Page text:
How many aerobatics competitions do you compete in per year?
I usually do two: the French nationals and the international competition (one year the Europeans; the other, the Worlds). The rest of the time I fly at air shows, and on the airliners.
How do you prepare for an aerobatics competition?
Best preparation is flying – training and training. Then you need a good physical health. A great sport to help to train you mentally as well as physically is golf, so I try and play as much as I can.
Do you have a specific training regimen to prepare your body for the rigours of aerobatic competition?
I need to take part in plenty of exercise and sport, and to be careful to have the right nutrition and to keep hydrated. I do whatever sport I can, according to my schedule and where I am in the world. I try to focus on cardio training and I pay attention to building up muscle.
Do you have a particular nutritional plan as part of your training regimen?
Over the years you get to know what suits you best. Then you have to adapt on the day. Sustenance is so important to keep you mentally alert and your body ready to withstand the g forces and physical strains of aerobatics so we are very diligent when it comes to eating before a flight or competition.
What qualities are needed to be a world-class aerobatics pilot?
I think the same as in any kind of sport at high level. Keep being motivated over the years, because it is a huge investment. Set goals and be ready to adapt.
You’re the reigning world aerobatics champion. What gave you the most satisfaction about winning that title?
It may sound weird but winning is not the most rewarding aspect. It is having the opportunity to train over and over again, to improve my skills. This gives me the most satisfaction.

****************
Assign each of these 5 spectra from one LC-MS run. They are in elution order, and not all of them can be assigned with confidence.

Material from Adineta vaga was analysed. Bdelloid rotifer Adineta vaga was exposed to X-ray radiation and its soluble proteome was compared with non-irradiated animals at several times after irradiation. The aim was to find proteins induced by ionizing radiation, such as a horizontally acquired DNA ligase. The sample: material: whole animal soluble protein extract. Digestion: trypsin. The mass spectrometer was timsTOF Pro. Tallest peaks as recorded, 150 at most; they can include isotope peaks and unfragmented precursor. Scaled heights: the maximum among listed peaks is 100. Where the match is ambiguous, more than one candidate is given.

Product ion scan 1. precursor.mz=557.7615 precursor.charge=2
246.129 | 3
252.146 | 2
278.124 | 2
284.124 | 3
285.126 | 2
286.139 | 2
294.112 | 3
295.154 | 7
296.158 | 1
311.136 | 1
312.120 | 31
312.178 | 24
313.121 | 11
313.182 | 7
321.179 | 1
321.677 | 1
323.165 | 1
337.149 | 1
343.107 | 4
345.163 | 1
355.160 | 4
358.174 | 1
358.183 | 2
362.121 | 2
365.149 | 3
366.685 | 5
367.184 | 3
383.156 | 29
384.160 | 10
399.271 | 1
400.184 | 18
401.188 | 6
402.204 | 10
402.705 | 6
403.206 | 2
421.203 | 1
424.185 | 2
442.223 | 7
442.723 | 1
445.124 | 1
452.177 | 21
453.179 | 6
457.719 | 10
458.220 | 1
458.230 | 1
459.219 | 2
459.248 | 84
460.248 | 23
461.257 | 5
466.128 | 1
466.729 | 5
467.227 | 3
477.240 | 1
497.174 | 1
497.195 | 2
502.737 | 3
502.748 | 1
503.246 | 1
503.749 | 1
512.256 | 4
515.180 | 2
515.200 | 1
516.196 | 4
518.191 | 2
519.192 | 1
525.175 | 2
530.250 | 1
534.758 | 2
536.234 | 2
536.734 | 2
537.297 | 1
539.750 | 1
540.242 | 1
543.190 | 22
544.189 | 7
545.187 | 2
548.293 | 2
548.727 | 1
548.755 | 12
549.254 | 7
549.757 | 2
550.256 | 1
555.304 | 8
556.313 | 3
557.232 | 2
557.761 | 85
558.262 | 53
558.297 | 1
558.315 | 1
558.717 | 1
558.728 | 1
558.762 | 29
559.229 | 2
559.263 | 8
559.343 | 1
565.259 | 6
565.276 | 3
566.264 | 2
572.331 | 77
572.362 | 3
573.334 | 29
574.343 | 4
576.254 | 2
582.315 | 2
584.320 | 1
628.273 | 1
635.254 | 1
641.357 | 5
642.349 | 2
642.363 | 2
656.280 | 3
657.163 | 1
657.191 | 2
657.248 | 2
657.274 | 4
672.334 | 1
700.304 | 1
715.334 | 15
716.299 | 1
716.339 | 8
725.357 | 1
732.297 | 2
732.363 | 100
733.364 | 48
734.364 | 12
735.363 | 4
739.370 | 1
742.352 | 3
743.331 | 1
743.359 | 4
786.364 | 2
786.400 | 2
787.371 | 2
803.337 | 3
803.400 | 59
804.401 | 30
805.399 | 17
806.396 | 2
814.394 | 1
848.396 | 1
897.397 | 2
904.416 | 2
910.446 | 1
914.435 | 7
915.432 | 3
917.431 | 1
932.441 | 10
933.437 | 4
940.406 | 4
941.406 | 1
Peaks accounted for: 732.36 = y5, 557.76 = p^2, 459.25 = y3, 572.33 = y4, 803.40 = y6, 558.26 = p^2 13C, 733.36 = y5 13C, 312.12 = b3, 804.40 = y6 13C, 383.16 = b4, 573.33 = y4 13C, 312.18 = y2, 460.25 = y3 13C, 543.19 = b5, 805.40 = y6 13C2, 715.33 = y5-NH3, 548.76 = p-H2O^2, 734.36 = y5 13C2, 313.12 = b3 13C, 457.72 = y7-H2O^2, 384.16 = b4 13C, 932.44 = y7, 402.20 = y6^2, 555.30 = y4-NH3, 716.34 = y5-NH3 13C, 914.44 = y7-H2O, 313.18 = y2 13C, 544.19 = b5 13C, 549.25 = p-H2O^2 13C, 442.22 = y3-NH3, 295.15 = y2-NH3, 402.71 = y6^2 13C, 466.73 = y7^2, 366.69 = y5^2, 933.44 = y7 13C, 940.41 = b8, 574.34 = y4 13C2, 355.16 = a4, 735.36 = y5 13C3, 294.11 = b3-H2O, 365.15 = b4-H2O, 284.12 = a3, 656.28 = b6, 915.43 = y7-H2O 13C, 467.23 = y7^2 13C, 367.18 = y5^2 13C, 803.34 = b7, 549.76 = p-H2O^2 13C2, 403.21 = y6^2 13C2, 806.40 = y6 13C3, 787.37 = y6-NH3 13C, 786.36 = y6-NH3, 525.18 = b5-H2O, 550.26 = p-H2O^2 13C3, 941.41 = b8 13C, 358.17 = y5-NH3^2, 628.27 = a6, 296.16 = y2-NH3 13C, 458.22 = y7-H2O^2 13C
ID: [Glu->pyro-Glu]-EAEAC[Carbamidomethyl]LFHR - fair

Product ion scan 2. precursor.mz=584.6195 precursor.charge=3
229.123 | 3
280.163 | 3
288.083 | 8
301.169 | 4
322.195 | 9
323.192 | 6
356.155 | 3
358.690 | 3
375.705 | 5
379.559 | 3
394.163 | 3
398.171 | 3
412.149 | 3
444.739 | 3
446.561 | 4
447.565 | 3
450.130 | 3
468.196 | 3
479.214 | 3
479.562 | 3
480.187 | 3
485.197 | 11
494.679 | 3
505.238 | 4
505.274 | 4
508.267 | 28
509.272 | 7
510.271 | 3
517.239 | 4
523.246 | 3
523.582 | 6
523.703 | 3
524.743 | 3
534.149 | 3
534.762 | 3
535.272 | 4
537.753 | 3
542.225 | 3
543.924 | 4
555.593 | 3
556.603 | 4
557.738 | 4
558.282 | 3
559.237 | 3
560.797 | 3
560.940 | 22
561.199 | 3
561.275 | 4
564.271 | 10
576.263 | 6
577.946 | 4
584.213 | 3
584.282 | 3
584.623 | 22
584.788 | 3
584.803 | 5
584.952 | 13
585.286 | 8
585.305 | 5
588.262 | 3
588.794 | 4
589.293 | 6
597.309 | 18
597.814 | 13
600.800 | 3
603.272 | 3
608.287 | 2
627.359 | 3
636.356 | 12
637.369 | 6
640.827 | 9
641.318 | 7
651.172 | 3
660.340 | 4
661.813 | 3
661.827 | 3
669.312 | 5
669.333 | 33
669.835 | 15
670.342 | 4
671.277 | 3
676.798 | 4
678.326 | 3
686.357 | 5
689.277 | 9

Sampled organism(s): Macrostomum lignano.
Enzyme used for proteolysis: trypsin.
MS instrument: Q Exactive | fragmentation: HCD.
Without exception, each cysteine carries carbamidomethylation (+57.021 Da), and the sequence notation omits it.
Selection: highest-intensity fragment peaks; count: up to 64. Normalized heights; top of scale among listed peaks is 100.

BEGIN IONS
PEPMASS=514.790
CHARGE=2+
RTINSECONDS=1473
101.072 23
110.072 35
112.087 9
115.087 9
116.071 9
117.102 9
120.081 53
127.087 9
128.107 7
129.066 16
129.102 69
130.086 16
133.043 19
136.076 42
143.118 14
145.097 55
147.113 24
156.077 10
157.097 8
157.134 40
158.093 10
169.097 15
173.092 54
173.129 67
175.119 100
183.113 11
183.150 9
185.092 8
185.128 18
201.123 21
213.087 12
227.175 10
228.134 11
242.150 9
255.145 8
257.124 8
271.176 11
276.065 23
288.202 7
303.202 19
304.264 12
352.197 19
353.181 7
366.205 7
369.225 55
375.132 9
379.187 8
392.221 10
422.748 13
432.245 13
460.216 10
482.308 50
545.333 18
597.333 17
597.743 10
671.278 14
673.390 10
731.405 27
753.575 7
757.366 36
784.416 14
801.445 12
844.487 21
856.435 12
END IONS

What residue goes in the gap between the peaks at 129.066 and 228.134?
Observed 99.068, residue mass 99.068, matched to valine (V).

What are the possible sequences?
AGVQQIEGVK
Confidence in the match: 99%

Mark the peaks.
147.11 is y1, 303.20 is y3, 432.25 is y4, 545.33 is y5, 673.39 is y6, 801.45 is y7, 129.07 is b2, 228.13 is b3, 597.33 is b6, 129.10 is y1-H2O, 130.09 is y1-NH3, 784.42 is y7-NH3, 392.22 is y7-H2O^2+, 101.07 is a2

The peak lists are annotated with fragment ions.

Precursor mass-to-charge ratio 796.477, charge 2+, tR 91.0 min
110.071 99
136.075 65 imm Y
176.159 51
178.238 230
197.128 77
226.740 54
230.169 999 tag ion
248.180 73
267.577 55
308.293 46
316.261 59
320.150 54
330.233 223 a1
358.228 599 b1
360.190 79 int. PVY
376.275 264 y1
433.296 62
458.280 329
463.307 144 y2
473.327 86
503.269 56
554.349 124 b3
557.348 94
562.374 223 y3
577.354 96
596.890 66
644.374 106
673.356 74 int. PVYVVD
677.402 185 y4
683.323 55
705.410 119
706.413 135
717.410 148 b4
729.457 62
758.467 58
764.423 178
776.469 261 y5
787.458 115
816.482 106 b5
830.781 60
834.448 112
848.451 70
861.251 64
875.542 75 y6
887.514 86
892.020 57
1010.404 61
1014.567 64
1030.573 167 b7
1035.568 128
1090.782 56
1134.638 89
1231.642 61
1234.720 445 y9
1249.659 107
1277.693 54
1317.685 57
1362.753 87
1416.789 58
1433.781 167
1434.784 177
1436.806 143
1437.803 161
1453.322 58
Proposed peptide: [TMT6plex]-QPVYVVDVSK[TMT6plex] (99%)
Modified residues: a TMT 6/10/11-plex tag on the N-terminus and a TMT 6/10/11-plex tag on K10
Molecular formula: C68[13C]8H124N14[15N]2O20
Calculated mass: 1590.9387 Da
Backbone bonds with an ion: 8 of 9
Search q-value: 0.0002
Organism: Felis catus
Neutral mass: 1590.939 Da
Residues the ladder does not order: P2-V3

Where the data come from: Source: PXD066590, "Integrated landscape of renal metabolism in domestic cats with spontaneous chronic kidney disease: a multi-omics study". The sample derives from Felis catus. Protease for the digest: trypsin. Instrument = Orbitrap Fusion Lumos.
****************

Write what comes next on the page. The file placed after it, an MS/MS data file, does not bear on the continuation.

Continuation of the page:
Apart from winning the world championship, what has been the highlight of your aerobatics career?
I was lucky to have exceptional people to teach me how to fly and to train me in aerobatics; I am looking forward to the next World Championships’ as it will be on home soil, especially as it will be held at the airfield where I took my first flight on a heavy aircraft! I have flown in many different places in France, meeting lots of great people who have been supporting me over the years.
Do pilots on the elite aerobatics circuit develop friendships with each other or is it too competitive for friendships?
At high competition level you get to know each other. We do form friendships of course but once we climb into the cockpit we all become very competitive and want to perform the best. If I weren’t doing aerobatics I would miss the other pilots and all the people around the events and training camps more than the actual competition.
What are the biggest challenges of being an elite aerobatics pilot?
Trying to fly better always even if it becomes really difficult to see improvement as we are working on such small details.
What gives you the most satisfaction as an aerobatics pilot?
To continually improve my skills and to perform the manoeuvres as close to perfect as I can every time.
Is there an aircraft you’ve never flown before that you’d love to fly?
Flying a new aircraft is always a pleasure no matter what type of aircraft. I would love to have more formation experience. I admire the Breitling Jet Team. I think it would be amazing to share the skies with other pilots and aircraft in close formation.
What is your single-most satisfying aviation experience?
Flying is always satisfying, and the best thing about it is diversity.
What are your hobbies and interests outside aviation?
I love discovering new things, new people and different cultures, so I like to travel – this is why being an airline pilot is such a perfect job for me!
What does the future hold for Aude Lemordant as an airline pilot and an aerobatics pilot?
The good thing is not to know about it! J I like to take it as it comes!
Finally, if I were to interview a group of your friends, how would they describe you?
Go for it!